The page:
dog  jumping through tire

Weave Poles

weave poles

A slalom course of 5 to 12 poles each proximately 3 feet high and 20 inches apart are placed on the course for the dog to weave in and out of, commencing with the first pole in the series to his left, the next pole to his right and so on through the slalom not missing any poles. The weaving action does not come naturally to any dog making this a very difficult obstacle to overcome. Certainly in my opinion one of the most exciting to watch as it requires speed and dexterity to master.

As mentioned earlier heights are adjusted to accommodate various breeds of dogs as are other numerous rules and regulations governing this type of competition. An assortment of classes and course dog agility equipment are set out, not only to test the dogs and handlers but also for the entertainment of the spectators.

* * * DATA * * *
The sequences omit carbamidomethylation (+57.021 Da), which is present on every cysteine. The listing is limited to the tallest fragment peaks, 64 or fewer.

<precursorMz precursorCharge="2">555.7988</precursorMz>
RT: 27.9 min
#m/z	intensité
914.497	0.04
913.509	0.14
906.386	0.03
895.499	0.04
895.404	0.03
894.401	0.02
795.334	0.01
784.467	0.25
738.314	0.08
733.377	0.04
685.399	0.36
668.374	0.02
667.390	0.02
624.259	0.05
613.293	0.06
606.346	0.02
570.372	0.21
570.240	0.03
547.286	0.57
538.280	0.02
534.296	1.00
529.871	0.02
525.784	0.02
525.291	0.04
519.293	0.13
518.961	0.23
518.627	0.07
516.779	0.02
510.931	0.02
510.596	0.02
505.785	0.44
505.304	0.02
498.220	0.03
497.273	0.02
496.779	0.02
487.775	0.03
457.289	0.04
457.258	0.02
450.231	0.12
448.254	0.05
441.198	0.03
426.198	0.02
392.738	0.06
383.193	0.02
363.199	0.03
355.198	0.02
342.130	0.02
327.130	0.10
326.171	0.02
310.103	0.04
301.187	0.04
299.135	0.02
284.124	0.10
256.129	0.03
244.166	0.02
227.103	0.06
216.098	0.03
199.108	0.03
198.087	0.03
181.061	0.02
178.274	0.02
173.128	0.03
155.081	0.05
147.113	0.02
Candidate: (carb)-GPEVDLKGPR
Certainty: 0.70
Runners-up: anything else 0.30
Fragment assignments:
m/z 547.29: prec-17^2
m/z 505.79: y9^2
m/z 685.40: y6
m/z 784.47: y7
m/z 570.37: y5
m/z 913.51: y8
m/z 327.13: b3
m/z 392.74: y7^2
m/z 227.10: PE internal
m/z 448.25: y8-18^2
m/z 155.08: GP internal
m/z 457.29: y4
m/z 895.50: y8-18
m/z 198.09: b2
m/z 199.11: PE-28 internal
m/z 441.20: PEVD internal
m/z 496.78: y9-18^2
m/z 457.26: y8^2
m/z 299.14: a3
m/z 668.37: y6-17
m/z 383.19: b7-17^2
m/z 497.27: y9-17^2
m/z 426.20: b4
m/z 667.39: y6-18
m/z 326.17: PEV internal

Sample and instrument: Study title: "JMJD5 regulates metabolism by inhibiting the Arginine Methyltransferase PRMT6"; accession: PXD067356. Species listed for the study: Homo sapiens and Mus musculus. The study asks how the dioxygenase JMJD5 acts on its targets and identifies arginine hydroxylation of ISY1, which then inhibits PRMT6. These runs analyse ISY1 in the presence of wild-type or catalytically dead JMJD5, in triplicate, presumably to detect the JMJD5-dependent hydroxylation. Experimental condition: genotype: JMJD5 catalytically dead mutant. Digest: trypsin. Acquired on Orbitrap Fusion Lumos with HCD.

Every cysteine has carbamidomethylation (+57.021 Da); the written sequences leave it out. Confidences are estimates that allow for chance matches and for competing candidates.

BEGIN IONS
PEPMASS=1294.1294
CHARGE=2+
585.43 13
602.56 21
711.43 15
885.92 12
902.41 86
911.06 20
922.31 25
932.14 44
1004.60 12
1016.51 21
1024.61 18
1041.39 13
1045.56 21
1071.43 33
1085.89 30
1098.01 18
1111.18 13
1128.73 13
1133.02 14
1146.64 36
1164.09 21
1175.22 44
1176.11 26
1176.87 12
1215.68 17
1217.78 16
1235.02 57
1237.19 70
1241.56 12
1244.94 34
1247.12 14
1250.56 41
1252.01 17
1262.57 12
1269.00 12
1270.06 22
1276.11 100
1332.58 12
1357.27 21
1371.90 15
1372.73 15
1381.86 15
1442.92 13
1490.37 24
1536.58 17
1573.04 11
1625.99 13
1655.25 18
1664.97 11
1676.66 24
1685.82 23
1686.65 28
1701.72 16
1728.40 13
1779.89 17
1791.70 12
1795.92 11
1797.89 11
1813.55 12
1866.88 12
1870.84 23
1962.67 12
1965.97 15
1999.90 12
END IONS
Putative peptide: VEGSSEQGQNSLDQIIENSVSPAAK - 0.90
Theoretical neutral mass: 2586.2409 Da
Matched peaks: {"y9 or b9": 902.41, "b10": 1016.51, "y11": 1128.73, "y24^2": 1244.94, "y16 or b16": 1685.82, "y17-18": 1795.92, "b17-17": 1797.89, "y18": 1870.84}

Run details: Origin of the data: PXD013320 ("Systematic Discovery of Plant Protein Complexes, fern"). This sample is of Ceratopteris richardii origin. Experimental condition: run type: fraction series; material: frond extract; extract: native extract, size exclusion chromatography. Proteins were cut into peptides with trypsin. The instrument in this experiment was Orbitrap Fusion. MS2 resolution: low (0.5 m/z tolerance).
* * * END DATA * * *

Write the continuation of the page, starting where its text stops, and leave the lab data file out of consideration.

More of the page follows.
The rewards for the tremendous efforts, Trophies for the handlers the dogs do not know if they have won or lost, they do it for the fun.

All this can be started with backyard dog agility training, make your own dog agility equipment to get you started.

The rewards and prizes at different levels make this a complex sport to follow as a competitor

table with trophies

dog agility equipment to free pet advice

dog agility equipment to dog agility training